You misunderstood me, by paper sleeve, I mean when the software ships without a jewel case and instead is stored in a cheap paper sleeve, which is easily ripped/destroyed/lost. Printing it on the CD or jewel case is fine, but printing it on a paper sleeve... meh.
I don't feel you can really consider serial keys to be DRM. It doesn't limit your number of installs, no matter how many computers you install it on, you can resell your software, it'll never cease to function, it is yours. I really only consider DRM to be anything that makes so that something I purchase isn't really mine, as if I rented it, when I was led to believe I was purchasing it.
Only thing I hate about serials is losing them. I cannot for the life of me, figure out why they print it on those paper sleeves. Every serial key should either be on the damned CD itself, or at least use a plastic cd case and put it on there.
I think serial keys are necessary. They stop casual copying from being prevalent. Many people are not willing or knowledgeable enough to go through the time/effort to download a torrent, mess with keygenerators and/or no-cd cracks, and then possibly still be blocked from online pay. Without serial keys, anyone could just buy say, an RTS like AoE3 and install it on all your friends computers real quick so you can play together online. There has to be a balance, and I feel serial keys are a nice compromise, since it really doesn't require additional effort on my part, and I can even resell my software, because it is truly mine.
Just because you modify your Wii doesn't make you a pirate. There is a lot of interesting or nifty homebrew software. Wait, why am I replying to an AC/troll anyway.
EA's track record isn't the greatest, but if they go through with it, it's a step in the right direction. Getting everyone pissed off with DRM then suddenly reversing your stance is good PR too.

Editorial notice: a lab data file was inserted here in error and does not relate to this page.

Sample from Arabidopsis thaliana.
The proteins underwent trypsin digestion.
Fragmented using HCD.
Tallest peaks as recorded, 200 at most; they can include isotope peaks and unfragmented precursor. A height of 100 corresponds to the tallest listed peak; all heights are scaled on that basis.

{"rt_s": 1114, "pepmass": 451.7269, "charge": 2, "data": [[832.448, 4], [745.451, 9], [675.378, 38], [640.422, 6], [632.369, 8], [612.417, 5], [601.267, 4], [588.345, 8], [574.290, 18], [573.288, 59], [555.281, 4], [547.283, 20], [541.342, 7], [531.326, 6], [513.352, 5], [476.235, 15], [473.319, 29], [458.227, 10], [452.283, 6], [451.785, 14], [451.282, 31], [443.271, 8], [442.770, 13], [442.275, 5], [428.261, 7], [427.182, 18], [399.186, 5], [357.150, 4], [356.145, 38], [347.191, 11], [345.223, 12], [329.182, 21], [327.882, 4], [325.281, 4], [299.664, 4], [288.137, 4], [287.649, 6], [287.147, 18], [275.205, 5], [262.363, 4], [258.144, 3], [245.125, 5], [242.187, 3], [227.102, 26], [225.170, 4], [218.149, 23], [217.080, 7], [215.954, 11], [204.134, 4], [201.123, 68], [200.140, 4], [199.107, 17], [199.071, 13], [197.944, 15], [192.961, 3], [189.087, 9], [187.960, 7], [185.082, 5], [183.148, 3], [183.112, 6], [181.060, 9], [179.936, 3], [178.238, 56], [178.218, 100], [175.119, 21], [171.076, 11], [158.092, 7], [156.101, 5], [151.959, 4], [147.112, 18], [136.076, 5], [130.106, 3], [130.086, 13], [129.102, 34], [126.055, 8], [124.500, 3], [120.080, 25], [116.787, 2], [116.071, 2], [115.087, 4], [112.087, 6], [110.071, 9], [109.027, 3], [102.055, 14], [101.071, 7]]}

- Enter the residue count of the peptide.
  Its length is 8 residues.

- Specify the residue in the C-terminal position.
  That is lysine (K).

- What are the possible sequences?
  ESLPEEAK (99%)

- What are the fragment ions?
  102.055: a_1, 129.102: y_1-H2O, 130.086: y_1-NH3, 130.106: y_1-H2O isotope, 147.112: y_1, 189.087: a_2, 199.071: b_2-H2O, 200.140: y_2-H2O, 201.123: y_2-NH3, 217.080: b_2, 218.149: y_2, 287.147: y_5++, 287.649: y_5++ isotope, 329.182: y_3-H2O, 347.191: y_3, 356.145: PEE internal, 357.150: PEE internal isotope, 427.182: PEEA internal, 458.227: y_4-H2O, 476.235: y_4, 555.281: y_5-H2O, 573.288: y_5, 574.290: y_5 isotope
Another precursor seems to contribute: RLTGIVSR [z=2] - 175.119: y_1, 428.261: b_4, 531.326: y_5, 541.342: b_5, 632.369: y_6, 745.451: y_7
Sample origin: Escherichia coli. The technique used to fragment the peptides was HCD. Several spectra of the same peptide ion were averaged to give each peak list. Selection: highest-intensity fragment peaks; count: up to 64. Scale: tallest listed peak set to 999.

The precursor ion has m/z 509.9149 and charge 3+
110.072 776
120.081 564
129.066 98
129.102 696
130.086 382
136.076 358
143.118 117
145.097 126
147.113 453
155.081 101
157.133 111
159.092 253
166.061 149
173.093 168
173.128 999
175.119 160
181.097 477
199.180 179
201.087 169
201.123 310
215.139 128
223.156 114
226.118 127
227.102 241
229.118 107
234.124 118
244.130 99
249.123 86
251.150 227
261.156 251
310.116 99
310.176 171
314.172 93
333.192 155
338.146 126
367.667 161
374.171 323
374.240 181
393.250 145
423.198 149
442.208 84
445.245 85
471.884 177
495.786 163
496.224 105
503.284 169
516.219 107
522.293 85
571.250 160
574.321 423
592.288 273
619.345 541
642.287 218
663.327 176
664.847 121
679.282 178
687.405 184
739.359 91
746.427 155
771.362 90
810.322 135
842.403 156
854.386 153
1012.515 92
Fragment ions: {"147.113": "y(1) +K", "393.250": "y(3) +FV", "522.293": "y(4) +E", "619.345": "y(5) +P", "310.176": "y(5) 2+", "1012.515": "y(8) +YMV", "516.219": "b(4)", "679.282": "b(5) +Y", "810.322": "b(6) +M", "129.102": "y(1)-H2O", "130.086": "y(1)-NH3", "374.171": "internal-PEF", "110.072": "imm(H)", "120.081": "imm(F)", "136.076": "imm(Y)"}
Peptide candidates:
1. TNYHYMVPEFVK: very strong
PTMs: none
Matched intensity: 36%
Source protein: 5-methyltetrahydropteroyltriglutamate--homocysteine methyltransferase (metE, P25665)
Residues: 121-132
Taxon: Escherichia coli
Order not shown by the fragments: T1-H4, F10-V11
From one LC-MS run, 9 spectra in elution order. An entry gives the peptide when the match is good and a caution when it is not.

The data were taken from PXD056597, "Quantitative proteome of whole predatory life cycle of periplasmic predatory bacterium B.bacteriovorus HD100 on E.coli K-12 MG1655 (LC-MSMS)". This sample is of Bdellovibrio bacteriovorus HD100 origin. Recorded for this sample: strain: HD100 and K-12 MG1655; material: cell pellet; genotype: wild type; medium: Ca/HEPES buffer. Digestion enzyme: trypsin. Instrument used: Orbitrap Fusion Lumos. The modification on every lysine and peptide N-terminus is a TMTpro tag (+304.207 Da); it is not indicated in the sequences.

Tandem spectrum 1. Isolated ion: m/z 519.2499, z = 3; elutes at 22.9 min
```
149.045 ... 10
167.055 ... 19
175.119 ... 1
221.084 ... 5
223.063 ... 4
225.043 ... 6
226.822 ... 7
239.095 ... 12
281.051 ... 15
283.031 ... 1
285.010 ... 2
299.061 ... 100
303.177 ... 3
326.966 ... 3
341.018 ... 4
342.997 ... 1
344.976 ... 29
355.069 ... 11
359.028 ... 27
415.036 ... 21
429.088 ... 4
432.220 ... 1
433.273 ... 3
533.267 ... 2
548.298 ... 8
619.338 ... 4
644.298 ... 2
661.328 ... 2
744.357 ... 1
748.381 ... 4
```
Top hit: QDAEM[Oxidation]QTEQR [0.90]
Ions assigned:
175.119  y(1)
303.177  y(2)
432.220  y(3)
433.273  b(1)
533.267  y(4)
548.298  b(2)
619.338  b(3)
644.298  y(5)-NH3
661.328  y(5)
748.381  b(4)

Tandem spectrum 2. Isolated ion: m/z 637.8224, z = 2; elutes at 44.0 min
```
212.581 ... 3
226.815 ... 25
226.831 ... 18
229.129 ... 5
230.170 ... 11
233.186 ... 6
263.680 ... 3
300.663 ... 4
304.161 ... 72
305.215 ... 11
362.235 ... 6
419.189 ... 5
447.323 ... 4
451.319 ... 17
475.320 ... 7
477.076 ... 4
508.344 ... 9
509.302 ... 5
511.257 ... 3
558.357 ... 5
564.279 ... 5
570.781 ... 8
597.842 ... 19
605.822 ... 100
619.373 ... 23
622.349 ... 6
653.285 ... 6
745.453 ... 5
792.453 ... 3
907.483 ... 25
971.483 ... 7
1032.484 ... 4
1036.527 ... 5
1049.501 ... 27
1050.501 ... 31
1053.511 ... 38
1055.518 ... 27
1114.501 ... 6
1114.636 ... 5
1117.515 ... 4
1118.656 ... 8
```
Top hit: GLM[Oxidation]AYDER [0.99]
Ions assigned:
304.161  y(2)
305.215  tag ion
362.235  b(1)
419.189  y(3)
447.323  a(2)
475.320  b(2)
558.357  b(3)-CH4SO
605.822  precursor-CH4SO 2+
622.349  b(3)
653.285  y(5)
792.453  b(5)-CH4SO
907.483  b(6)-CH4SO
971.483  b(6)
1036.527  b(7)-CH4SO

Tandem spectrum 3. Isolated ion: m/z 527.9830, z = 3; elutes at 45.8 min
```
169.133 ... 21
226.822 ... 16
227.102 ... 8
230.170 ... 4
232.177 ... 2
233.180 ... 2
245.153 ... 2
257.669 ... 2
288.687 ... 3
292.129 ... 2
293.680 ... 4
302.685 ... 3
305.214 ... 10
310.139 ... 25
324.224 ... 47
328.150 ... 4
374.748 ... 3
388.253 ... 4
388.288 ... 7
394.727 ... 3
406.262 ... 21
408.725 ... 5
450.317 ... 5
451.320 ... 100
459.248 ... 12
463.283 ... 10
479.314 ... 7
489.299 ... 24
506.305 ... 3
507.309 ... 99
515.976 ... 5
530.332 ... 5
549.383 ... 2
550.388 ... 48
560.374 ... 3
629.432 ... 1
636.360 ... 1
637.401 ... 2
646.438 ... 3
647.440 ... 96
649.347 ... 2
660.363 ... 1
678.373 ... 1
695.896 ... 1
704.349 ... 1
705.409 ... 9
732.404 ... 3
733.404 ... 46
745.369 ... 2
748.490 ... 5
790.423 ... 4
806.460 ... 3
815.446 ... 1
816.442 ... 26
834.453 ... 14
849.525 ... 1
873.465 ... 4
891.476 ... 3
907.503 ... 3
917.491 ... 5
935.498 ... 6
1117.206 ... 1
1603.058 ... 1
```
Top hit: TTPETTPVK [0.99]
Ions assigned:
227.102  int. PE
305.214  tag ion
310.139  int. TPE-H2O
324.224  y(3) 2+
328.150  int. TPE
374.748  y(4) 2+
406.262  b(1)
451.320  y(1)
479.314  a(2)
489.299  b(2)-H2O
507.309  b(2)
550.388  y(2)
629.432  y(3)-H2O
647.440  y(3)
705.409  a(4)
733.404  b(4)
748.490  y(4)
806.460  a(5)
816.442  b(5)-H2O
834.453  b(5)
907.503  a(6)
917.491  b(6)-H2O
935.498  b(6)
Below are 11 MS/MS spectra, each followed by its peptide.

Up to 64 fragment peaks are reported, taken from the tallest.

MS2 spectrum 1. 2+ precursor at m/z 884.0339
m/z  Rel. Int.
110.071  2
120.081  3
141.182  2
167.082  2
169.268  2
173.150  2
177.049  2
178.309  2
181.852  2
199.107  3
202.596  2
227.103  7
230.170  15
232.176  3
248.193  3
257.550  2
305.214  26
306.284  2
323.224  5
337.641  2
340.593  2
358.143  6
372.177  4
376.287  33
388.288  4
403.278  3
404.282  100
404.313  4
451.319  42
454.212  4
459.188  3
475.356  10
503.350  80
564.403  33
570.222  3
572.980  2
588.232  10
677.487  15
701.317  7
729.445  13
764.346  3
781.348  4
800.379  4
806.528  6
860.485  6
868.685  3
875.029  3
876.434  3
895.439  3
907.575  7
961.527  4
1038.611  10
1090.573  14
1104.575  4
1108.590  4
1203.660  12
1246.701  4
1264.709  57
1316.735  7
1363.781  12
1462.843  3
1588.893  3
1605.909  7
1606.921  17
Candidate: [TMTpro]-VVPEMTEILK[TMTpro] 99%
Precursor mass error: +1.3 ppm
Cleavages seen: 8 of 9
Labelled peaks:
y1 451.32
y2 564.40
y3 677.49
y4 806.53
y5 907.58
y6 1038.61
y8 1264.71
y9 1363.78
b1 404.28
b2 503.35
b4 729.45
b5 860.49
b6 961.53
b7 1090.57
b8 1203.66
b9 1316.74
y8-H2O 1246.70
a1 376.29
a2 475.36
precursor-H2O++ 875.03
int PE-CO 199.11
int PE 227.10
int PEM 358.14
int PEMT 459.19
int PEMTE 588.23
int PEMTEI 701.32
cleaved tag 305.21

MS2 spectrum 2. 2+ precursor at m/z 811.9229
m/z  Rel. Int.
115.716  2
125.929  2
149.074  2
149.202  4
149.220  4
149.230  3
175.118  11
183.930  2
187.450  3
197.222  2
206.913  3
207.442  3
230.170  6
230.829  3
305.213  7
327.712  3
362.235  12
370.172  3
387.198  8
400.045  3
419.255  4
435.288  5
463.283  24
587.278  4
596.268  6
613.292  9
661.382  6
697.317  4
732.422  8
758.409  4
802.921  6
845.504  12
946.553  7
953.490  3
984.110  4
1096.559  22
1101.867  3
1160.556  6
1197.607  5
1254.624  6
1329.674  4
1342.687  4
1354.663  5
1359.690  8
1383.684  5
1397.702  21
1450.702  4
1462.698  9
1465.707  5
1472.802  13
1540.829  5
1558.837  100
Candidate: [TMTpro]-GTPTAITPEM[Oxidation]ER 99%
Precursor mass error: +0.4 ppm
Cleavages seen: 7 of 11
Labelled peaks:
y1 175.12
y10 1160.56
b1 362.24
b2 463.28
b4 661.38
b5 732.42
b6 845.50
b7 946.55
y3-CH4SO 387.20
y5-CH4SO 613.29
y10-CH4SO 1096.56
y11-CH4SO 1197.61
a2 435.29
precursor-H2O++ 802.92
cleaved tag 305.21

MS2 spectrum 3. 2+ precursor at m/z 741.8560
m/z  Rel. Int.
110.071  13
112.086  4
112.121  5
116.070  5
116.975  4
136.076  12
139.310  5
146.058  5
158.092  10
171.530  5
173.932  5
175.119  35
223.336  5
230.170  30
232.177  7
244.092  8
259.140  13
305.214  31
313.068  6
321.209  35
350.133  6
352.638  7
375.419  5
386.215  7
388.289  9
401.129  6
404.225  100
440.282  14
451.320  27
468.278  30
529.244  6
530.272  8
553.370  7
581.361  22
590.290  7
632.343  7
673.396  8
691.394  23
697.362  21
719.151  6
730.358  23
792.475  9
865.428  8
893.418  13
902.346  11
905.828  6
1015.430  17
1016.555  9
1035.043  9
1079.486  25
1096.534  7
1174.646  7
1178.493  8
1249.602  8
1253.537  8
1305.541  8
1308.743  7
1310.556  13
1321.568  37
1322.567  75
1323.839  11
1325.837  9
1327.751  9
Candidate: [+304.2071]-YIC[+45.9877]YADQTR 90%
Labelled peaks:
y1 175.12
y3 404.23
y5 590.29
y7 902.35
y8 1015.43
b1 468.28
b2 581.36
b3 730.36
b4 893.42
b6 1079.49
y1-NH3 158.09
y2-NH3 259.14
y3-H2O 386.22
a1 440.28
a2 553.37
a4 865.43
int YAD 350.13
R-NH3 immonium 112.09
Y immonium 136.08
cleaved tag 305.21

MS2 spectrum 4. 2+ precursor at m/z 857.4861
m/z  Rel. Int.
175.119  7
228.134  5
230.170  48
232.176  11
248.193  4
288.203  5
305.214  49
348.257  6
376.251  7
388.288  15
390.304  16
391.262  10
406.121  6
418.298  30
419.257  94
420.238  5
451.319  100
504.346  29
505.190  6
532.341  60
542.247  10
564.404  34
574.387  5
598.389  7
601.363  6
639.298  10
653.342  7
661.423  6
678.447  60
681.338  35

Kenneth Reitz writes "Wouldn't it be lovely to have a nice, clean installation of Microsoft's Office 2007 Suite to run on your Ubuntu Linux Distribution? For some people, this is the only thing that truly holds them back from an all-Linux environment ... But not anymore! We have compiled a nice, concise set of instructions to help guide you along."
DrinkDr.Pepper writes "Just after the last touchdown by the Cardinals, with 3 minutes to go in the game, approximately 30 seconds of pornographic material was shown, seen by an unknown number of Comcast customers in Tucson, Arizona who were watching the game in standard definition. Comcast has apologized (they used the word 'mortified') and is issuing a $10 credit to any customer who claims to have been impacted. Various news accounts suggest that the incident was a malicious act, but no one knows how it was done or by whom."
An anonymous reader writes "Researchers have developed a way to network household and commercial fridges together in a distributed peer-to-peer fashion that lets them 'negotiate' with each other on the best time to consume electricity. A retrofittable controller is attached to each fridge and then a temperature profile is built around the unit. The controller enables communication between other fridges on the network and also the power source. It enables fridges to work together to decide when to cool down, and thus consume power, based on how much surplus power will be available, and to anticipate power shortages and change their running schedules accordingly to use as little power as possible during these times."